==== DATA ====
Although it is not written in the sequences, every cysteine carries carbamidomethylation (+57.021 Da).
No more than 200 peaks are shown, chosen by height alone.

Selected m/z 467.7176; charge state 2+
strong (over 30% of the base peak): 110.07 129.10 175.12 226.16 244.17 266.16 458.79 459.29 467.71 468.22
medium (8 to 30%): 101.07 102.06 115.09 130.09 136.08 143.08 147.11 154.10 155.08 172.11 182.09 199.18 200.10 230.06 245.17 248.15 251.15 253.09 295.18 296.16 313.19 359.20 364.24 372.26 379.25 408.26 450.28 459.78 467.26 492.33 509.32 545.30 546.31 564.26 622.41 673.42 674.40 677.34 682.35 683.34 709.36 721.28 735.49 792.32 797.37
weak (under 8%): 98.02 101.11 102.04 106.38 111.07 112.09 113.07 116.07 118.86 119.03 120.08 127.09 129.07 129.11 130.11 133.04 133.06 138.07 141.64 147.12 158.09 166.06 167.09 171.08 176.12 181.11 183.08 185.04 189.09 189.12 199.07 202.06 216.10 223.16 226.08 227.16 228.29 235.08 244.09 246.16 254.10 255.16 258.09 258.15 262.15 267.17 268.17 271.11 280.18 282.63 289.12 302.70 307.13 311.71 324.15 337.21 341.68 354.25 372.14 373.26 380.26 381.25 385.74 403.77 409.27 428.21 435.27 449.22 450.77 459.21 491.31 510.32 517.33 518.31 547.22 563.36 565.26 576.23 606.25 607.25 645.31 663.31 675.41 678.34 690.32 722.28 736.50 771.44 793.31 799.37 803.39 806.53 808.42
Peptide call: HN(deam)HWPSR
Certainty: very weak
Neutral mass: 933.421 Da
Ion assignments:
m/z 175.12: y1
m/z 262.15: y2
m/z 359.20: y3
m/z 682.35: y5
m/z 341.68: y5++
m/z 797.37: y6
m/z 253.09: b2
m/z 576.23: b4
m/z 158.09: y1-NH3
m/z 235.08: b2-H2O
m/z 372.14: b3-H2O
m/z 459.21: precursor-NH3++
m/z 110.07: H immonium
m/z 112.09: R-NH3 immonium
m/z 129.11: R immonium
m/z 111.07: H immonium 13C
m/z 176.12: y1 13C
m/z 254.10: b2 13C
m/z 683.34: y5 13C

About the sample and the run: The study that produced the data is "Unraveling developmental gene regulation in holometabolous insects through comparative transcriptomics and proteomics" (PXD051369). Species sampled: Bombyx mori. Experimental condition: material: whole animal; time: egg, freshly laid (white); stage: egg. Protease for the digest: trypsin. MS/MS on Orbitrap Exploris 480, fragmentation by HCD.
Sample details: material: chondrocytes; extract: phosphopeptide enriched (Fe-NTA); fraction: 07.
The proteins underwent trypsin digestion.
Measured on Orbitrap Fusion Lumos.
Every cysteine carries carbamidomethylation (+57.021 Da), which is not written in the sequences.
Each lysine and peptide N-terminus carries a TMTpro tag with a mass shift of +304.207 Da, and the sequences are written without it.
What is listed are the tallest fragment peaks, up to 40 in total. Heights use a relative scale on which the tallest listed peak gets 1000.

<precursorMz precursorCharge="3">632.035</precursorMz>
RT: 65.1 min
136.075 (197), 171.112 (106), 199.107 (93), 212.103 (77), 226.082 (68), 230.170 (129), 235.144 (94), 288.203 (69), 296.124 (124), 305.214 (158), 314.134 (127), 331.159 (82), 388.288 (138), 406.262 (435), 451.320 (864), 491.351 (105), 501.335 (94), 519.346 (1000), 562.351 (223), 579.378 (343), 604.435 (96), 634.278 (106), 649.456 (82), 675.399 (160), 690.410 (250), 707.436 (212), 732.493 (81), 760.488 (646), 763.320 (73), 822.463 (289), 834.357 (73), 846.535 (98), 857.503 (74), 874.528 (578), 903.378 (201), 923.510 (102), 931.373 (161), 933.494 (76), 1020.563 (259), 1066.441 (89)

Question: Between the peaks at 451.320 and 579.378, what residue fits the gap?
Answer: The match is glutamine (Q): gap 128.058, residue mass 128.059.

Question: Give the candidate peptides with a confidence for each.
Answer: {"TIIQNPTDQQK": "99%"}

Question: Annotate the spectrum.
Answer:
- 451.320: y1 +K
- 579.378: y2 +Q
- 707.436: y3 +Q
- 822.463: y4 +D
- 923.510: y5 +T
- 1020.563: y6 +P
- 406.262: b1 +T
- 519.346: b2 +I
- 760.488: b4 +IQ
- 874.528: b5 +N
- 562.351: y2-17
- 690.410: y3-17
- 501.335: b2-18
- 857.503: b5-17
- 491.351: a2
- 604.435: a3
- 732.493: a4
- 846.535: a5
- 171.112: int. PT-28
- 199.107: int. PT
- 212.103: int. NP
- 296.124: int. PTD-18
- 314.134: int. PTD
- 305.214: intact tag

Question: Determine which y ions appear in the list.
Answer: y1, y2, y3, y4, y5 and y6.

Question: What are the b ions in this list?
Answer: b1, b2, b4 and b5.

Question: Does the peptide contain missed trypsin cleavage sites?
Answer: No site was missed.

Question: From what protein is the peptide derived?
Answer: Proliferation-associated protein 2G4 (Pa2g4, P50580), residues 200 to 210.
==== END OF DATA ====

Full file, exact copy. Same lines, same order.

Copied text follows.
Although it is not written in the sequences, every cysteine carries carbamidomethylation (+57.021 Da).
No more than 200 peaks are shown, chosen by height alone.

Selected m/z 467.7176; charge state 2+
strong (over 30% of the base peak): 110.07 129.10 175.12 226.16 244.17 266.16 458.79 459.29 467.71 468.22
medium (8 to 30%): 101.07 102.06 115.09 130.09 136.08 143.08 147.11 154.10 155.08 172.11 182.09 199.18 200.10 230.06 245.17 248.15 251.15 253.09 295.18 296.16 313.19 359.20 364.24 372.26 379.25 408.26 450.28 459.78 467.26 492.33 509.32 545.30 546.31 564.26 622.41 673.42 674.40 677.34 682.35 683.34 709.36 721.28 735.49 792.32 797.37
weak (under 8%): 98.02 101.11 102.04 106.38 111.07 112.09 113.07 116.07 118.86 119.03 120.08 127.09 129.07 129.11 130.11 133.04 133.06 138.07 141.64 147.12 158.09 166.06 167.09 171.08 176.12 181.11 183.08 185.04 189.09 189.12 199.07 202.06 216.10 223.16 226.08 227.16 228.29 235.08 244.09 246.16 254.10 255.16 258.09 258.15 262.15 267.17 268.17 271.11 280.18 282.63 289.12 302.70 307.13 311.71 324.15 337.21 341.68 354.25 372.14 373.26 380.26 381.25 385.74 403.77 409.27 428.21 435.27 449.22 450.77 459.21 491.31 510.32 517.33 518.31 547.22 563.36 565.26 576.23 606.25 607.25 645.31 663.31 675.41 678.34 690.32 722.28 736.50 771.44 793.31 799.37 803.39 806.53 808.42
Peptide call: HN(deam)HWPSR
Certainty: very weak
Neutral mass: 933.421 Da
Ion assignments:
m/z 175.12: y1
m/z 262.15: y2
m/z 359.20: y3
m/z 682.35: y5
m/z 341.68: y5++
m/z 797.37: y6
m/z 253.09: b2
m/z 576.23: b4
m/z 158.09: y1-NH3
m/z 235.08: b2-H2O
m/z 372.14: b3-H2O
m/z 459.21: precursor-NH3++
m/z 110.07: H immonium
m/z 112.09: R-NH3 immonium
m/z 129.11: R immonium
m/z 111.07: H immonium 13C
m/z 176.12: y1 13C
m/z 254.10: b2 13C
m/z 683.34: y5 13C

About the sample and the run: The study that produced the data is "Unraveling developmental gene regulation in holometabolous insects through comparative transcriptomics and proteomics" (PXD051369). Species sampled: Bombyx mori. Experimental condition: material: whole animal; time: egg, freshly laid (white); stage: egg. Protease for the digest: trypsin. MS/MS on Orbitrap Exploris 480, fragmentation by HCD.
Sample details: material: chondrocytes; extract: phosphopeptide enriched (Fe-NTA); fraction: 07.
The proteins underwent trypsin digestion.
Measured on Orbitrap Fusion Lumos.
Every cysteine carries carbamidomethylation (+57.021 Da), which is not written in the sequences.
Each lysine and peptide N-terminus carries a TMTpro tag with a mass shift of +304.207 Da, and the sequences are written without it.
What is listed are the tallest fragment peaks, up to 40 in total. Heights use a relative scale on which the tallest listed peak gets 1000.

<precursorMz precursorCharge="3">632.035</precursorMz>
RT: 65.1 min
136.075 (197), 171.112 (106), 199.107 (93), 212.103 (77), 226.082 (68), 230.170 (129), 235.144 (94), 288.203 (69), 296.124 (124), 305.214 (158), 314.134 (127), 331.159 (82), 388.288 (138), 406.262 (435), 451.320 (864), 491.351 (105), 501.335 (94), 519.346 (1000), 562.351 (223), 579.378 (343), 604.435 (96), 634.278 (106), 649.456 (82), 675.399 (160), 690.410 (250), 707.436 (212), 732.493 (81), 760.488 (646), 763.320 (73), 822.463 (289), 834.357 (73), 846.535 (98), 857.503 (74), 874.528 (578), 903.378 (201), 923.510 (102), 931.373 (161), 933.494 (76), 1020.563 (259), 1066.441 (89)

Question: Between the peaks at 451.320 and 579.378, what residue fits the gap?
Answer: The match is glutamine (Q): gap 128.058, residue mass 128.059.

Question: Give the candidate peptides with a confidence for each.
Answer: {"TIIQNPTDQQK": "99%"}

Question: Annotate the spectrum.
Answer:
- 451.320: y1 +K
- 579.378: y2 +Q
- 707.436: y3 +Q
- 822.463: y4 +D
- 923.510: y5 +T
- 1020.563: y6 +P
- 406.262: b1 +T
- 519.346: b2 +I
- 760.488: b4 +IQ
- 874.528: b5 +N
- 562.351: y2-17
- 690.410: y3-17
- 501.335: b2-18
- 857.503: b5-17
- 491.351: a2
- 604.435: a3
- 732.493: a4
- 846.535: a5
- 171.112: int. PT-28
- 199.107: int. PT
- 212.103: int. NP
- 296.124: int. PTD-18
- 314.134: int. PTD
- 305.214: intact tag

Question: Determine which y ions appear in the list.
Answer: y1, y2, y3, y4, y5 and y6.

Question: What are the b ions in this list?
Answer: b1, b2, b4 and b5.

Question: Does the peptide contain missed trypsin cleavage sites?
Answer: No site was missed.

Question: From what protein is the peptide derived?
Answer: Proliferation-associated protein 2G4 (Pa2g4, P50580), residues 200 to 210.